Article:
Within Supply Chains, technology is becoming more and more complex. Here are the most relevant trends that managers need to consider for 2020 and the years to come.
while business models continually adapt to market needs, Supply Chain technology in 2020 must also adapt accordingly, which suggests a period of great change: “Supply Chains have gone out of their traditional patterns and this means that associated technologies are also constantly evolving,” said Andrew Stevens, Senior Research Director at Gartner .
“For example, a Supply Chain in the Food & Beverage sector is no longer ‘simply’ a Retail Supply Chain, but also includes agri-tech for procurement, transportation-tech for distribution and so on”. Despite this, some technologies and strategies have far more prominence than others. Here are some very relevant current trends.
1. Businesses are becoming more selective about data
Companies are focusing their efforts on identifying and using only genuinely relevant data. “One of the main trends in the current supply chain can be summed up as ‘the data that matters’,” said Steve Pillsbury, director of PwC. An example is the so-called “change data “, ie, data representing a deviation from the standard. By collecting and analyzing only those, managers need fewer analytics resources and can obtain information more quickly, as less data needs to be transferred and analyzed.
“Businesses are still overwhelmed by the data they have,” Pillsbury said. “They must understand which are important and which problem to address them to find concrete solutions”. Unfortunately, determining which data is relevant is not easy, and managers can sometimes overlook important factors. First of all, it must be considered that finding new data can be as vital as distilling existing ones, and then there is the whole question of “short-sighted” data, which can lead to entirely or partially wrong results.
2. AI in 2020 increases its relevance in Supply Chain technology
Among the 2020 trends in supply chain technology is automation via artificial intelligence. The need to detect and work on internal and external “data that matters”, together with the growing need to automate processes, should accelerate the adoption rate of AI and Advanced Analytics solutions, said Abe Eshkenazi, CEO of the Association for Supply Chain Management. “We will see a major shift towards automated decision making that leverage predictive and prescriptive analytics, including AI,” Eshkenazi said.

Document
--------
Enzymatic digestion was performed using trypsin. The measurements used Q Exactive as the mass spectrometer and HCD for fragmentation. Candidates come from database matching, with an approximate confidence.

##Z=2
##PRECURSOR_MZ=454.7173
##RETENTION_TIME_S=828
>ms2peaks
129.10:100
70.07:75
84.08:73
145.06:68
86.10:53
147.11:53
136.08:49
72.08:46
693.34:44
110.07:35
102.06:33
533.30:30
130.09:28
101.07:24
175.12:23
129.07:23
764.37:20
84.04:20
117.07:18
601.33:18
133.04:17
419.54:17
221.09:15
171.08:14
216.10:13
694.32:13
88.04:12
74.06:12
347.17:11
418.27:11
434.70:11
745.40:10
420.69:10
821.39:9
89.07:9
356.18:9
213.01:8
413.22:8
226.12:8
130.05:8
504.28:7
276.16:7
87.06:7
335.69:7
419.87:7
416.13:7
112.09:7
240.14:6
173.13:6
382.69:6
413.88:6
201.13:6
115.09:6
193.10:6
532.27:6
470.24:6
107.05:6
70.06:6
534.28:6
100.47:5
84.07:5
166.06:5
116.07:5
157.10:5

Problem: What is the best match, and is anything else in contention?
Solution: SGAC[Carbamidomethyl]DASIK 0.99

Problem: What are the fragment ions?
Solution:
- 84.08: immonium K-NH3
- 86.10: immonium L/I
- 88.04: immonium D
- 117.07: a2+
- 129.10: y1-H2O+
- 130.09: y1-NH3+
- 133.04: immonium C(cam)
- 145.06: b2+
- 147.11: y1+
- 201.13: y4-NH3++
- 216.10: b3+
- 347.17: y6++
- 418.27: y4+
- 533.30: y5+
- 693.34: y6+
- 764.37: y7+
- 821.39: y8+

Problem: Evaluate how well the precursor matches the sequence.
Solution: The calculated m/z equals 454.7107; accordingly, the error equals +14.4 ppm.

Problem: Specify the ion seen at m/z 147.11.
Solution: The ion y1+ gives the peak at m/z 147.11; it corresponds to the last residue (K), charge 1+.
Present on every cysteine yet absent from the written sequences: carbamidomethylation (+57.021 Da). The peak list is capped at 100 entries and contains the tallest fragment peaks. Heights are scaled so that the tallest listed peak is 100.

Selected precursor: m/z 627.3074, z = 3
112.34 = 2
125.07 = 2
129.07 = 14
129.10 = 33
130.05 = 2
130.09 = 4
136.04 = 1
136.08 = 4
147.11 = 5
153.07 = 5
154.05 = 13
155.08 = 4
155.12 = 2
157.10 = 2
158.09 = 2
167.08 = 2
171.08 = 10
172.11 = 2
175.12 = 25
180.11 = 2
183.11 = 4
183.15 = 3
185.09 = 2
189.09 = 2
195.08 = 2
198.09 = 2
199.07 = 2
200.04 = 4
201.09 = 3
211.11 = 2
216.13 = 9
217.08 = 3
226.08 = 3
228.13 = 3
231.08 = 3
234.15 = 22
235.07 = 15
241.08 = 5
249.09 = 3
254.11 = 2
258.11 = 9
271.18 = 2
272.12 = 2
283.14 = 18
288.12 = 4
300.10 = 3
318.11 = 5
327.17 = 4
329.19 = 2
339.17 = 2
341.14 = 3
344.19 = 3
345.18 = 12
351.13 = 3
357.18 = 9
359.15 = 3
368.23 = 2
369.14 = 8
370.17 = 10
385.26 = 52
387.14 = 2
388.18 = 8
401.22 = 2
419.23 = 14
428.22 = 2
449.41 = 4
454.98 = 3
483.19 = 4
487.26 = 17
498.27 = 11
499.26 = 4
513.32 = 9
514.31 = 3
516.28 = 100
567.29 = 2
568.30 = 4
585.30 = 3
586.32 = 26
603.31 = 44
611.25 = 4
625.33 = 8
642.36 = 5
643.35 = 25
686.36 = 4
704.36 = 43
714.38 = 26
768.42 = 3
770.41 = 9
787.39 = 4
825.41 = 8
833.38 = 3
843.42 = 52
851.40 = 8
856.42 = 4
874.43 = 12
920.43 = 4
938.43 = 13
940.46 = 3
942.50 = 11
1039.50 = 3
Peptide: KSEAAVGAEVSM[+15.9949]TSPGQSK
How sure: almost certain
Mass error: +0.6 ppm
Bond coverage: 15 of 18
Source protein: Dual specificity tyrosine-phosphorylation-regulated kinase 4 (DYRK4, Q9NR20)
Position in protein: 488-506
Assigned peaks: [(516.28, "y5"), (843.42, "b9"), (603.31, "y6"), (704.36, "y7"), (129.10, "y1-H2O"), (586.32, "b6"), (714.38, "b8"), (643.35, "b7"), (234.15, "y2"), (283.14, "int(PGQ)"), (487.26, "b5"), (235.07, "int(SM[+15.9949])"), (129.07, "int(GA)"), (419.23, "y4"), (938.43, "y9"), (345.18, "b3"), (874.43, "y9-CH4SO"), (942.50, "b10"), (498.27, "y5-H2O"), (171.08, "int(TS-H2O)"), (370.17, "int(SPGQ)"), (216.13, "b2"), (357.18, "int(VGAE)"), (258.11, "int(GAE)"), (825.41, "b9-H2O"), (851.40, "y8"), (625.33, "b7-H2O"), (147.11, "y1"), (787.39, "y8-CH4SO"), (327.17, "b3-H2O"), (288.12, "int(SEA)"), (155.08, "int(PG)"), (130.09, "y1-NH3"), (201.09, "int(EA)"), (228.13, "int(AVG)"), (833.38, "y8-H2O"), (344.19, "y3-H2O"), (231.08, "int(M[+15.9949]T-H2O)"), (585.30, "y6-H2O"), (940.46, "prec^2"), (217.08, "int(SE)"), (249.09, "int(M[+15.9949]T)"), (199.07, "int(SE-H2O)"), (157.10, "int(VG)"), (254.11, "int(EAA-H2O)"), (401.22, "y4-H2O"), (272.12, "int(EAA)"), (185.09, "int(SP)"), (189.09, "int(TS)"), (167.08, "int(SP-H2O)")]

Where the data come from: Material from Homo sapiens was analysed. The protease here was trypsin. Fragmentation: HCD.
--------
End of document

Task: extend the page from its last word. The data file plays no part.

3. Data Use Cases are growing
Companies are experimenting with the use of data beyond traditional applications and ways. “Purchasing data, for example, will be used for purposes that go far beyond traditional ones,” said Rubiés Enríquez, purchasing director of Cimpress, an Irish company that deals with mass customization. “One of these use cases will be the calculation of the carbon footprint; vice versa, carbon emissions will become a new decision-making criterion for purchases.”
4. Collaboration in the digital supply chain becomes a critical factor
An emerging supply chain trend is the attempt to build highly collaborative ecosystems. However, establishing this degree of trust among stakeholders is no small task, and customer inquiries add further complexity. Buyers’ demand for transparency and, conversely, partners’ desire for confidentiality create a lot of friction that slows progress, Pillsbury said.
“There is a certain distrust among supply chain members, who continue to have limited trust and keep key data to themselves,” Pillsbury said. “The fear is above all related to who should monetize them: the supplier, the manufacturer or the customer.”
Take, for example, the container shipping sector changes, a sector characterized by demands for sustainability and the consequent need to share data between partners. “Shipping line alliances will require an intense amount of data consolidation and sharing to unite operations and support the interoperability of these networks,” said Mike Wychocki, CEO of EagleRail Container Logistics., a manufacturer of automated equipment for lifting and moving containers. “There will be cooperative and technically advanced partners in container shipping and intermodal transport in the future, and their success will revolve around capturing, analyzing, and sharing key data,” Wysocki said.
5. The pressure for interoperability is growing
The technologies needed to meet the Supply Chain’s challenges will have to work in synergy rather than disjointly. According to a recent Gartner report, the leading technologies for the Supply Chain in 2019 were AI, Advanced Analytics, IoT, Robotic Process Automation, Digital Supply Chain Twin, immersive experiences, and blockchain.
“These technologies will continue to trend next year and beyond,” said Stevens. “By 2023, however, at least 50% of these technologies will no longer be used independently, but as a supplement to existing solutions,” said Stevens. “The ability to work in synergy and in a complementary way will be essential.” Essentially, if a technology doesn’t interact well with the ecosystem, managers are unlikely to buy it. Instead, they are likely to eliminate it.
6. More and more technology in the Supply Chain
According to the same Gartner report, some new technologies will be added to the Supply Chain arsenal this year. ” Edge computing, 5G and the convergence of IT and OT will be on the rise,” said Stevens. “Dark Warehouses, 3D printing, next-generation RFID, near-field communication and integration technologies can also add to current technology trends.” While many of these technologies and their use cases are not yet mature, supply chains are changing, Stevens said. “For example, companies are becoming increasingly inclined to use blockchain to manage every aspect of a product’s lifecycle.”